English conservatism since the Restoration provides both the most incisive short account of the doctrine of conservatism available, and a selection of extracts from key writings to elucidate its argument. Robert Eccleshall traces the history of the doctrine from its origins in divine-right monarchy to the current preoccupation with the enterprise culture. Challenging the accepted view of conservatives as pragmatists who eschew philosophical abstractions, he argues that they have been consistent in selectively using principles to construct a distinctive image of the social order. They have emphasisized, on the one hand, the military virtues of duty, obedience, loyalty and submission to the authority of the state, and, on the other, the need for political leadership by a ''natural aristocracy'' or entrepeneurial elite. Also highlighted is the persistent and continuing tension within the Conservative Party between, on the one hand free-marketeers, and on the other patrician Tories, who favour government intervention in the economy and the ''One Nation'' approach to the social order. The conservative writers from whose works extracts are provided include Bolingbroke, Burke, Peel, Shaftesbury, Chamberlain, Macmillan, Butler, Tebbit and Thatcher, but also lesser known figures often ignored by other scholars.The breadth of coverage of the book and its accessibility will make it invaluable for students of politics and history and indeed anyone interested in political ideas.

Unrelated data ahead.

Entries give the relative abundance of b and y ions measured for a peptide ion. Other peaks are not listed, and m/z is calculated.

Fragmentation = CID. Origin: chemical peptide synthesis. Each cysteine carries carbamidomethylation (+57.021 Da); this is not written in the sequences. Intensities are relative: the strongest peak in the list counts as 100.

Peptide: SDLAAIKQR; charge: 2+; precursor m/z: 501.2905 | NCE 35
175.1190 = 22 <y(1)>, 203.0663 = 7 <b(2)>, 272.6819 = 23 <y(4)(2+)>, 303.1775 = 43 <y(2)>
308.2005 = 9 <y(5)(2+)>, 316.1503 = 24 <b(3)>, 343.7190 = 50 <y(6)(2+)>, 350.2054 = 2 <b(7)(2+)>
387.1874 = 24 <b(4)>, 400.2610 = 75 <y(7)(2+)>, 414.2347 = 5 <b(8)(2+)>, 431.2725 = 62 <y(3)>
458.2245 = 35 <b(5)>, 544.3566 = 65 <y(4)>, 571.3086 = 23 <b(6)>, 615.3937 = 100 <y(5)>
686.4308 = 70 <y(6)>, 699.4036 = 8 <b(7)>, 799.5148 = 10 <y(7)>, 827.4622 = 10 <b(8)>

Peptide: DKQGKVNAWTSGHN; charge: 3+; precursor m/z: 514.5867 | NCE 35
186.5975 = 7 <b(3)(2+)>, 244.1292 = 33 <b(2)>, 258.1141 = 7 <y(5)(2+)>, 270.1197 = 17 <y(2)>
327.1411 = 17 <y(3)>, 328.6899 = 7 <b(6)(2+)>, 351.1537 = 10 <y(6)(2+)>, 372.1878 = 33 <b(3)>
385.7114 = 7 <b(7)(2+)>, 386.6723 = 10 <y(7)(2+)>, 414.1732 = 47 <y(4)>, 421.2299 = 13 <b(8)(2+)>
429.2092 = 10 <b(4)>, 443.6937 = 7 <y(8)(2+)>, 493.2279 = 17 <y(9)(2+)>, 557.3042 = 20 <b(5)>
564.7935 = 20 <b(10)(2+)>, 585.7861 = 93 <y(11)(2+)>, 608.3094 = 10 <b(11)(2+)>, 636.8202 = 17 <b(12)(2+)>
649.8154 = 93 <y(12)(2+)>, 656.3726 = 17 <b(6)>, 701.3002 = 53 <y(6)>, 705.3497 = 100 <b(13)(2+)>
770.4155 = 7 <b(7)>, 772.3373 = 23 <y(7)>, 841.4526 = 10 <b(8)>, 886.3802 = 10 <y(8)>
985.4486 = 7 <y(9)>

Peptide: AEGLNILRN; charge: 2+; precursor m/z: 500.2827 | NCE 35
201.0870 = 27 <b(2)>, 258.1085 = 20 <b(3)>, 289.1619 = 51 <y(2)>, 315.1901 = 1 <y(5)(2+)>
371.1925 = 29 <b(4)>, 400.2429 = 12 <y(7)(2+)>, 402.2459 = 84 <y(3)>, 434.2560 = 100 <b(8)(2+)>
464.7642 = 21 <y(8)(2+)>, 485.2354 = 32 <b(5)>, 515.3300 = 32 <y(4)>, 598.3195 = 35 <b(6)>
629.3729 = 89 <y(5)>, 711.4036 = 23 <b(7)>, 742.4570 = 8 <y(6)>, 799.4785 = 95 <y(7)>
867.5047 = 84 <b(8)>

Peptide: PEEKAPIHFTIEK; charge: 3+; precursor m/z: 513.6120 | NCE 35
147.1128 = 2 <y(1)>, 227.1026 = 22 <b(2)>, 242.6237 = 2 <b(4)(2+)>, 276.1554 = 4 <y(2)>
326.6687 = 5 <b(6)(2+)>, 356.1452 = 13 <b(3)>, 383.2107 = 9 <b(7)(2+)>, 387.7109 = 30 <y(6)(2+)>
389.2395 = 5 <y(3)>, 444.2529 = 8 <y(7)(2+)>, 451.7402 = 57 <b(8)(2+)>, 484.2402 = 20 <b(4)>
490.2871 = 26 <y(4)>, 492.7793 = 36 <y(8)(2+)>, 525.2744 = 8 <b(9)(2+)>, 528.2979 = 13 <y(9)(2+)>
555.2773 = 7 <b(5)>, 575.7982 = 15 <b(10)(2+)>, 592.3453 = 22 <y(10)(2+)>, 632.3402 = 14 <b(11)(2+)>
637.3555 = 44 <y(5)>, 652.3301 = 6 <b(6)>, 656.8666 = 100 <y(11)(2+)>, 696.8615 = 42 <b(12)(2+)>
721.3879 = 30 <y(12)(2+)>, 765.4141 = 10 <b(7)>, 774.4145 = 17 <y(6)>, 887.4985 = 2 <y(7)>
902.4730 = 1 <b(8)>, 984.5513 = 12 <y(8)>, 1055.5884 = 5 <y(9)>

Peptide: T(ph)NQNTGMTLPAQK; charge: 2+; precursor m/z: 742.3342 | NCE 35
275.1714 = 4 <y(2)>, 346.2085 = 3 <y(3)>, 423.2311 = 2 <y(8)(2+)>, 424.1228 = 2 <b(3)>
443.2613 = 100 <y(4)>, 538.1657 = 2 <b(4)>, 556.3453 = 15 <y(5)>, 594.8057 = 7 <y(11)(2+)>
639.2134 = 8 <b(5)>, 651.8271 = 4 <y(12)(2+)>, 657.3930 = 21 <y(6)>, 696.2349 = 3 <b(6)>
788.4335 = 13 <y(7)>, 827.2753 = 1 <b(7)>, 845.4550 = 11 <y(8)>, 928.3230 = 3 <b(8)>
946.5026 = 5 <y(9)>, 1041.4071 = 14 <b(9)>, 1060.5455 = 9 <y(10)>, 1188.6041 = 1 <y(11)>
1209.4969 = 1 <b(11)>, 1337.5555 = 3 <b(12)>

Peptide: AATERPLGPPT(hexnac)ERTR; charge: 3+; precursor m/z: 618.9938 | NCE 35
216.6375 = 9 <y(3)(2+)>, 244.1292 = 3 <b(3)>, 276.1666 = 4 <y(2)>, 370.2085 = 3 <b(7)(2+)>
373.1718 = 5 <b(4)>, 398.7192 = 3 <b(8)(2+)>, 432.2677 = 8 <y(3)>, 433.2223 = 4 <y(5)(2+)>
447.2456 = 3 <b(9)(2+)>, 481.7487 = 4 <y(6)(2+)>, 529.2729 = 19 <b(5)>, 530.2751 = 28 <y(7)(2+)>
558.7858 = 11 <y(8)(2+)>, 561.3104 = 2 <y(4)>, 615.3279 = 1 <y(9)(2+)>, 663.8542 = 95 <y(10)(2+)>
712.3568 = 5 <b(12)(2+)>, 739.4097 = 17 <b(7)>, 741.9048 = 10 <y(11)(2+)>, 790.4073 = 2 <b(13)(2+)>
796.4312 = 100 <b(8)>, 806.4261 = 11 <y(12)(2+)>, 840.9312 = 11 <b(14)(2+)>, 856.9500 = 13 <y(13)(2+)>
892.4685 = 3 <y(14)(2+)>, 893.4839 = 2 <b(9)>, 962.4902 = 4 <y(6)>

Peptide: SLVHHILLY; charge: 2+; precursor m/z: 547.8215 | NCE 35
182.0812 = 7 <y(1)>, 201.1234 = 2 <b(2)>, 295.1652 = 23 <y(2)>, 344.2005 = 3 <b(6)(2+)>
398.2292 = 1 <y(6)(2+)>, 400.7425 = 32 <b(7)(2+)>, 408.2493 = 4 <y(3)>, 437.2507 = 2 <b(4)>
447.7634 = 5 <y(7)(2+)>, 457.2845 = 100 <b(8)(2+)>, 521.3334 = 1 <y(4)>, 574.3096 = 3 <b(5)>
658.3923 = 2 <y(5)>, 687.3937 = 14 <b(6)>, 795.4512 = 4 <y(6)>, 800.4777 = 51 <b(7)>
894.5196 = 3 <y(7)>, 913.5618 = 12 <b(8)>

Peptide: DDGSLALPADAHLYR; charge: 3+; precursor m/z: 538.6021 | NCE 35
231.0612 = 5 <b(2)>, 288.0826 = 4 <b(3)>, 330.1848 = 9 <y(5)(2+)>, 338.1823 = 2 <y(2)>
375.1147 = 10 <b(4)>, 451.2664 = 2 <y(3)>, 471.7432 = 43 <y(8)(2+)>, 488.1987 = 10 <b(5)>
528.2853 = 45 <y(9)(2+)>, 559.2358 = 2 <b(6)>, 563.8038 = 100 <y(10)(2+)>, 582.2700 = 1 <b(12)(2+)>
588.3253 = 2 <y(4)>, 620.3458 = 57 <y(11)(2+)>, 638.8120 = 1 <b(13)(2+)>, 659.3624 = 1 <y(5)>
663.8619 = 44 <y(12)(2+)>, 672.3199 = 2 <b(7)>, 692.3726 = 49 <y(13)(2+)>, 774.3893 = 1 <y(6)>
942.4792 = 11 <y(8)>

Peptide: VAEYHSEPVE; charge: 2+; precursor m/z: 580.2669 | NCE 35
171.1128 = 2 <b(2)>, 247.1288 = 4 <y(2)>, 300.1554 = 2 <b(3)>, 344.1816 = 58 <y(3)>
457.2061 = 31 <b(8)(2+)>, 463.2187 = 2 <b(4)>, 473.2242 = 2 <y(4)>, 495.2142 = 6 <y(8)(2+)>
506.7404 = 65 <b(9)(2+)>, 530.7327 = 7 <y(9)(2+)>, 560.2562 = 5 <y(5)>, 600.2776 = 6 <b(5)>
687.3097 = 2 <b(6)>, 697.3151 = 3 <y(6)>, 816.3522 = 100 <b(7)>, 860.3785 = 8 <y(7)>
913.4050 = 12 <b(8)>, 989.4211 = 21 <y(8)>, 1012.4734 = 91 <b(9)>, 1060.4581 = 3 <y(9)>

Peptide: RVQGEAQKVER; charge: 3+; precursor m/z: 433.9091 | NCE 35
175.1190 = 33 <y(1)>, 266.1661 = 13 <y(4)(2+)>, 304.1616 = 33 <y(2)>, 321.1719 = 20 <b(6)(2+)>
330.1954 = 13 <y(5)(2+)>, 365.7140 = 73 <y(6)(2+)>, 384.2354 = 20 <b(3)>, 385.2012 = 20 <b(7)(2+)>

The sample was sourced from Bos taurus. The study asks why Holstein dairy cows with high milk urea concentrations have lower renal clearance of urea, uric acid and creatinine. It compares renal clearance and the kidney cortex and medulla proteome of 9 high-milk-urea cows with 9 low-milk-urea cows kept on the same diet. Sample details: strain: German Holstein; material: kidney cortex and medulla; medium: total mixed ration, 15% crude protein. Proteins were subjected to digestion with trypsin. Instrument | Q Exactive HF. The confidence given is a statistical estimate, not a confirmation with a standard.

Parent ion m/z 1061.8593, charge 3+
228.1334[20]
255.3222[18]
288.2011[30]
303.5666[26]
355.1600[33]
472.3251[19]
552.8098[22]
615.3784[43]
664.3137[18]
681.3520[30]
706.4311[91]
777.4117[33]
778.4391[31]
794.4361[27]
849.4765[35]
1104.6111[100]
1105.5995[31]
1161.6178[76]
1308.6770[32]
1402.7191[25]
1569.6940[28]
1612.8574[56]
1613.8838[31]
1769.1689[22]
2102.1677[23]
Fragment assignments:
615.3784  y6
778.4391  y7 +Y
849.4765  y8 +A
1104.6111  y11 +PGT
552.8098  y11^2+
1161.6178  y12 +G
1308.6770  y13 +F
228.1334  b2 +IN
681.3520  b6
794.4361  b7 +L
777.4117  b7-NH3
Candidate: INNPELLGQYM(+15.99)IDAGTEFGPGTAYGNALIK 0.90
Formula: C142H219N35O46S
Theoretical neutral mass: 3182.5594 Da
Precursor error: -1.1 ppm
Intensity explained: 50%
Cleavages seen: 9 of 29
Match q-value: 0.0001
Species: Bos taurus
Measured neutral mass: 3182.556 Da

|Hardcover Book, 272 pages||English|
|General Politics and General Current Events|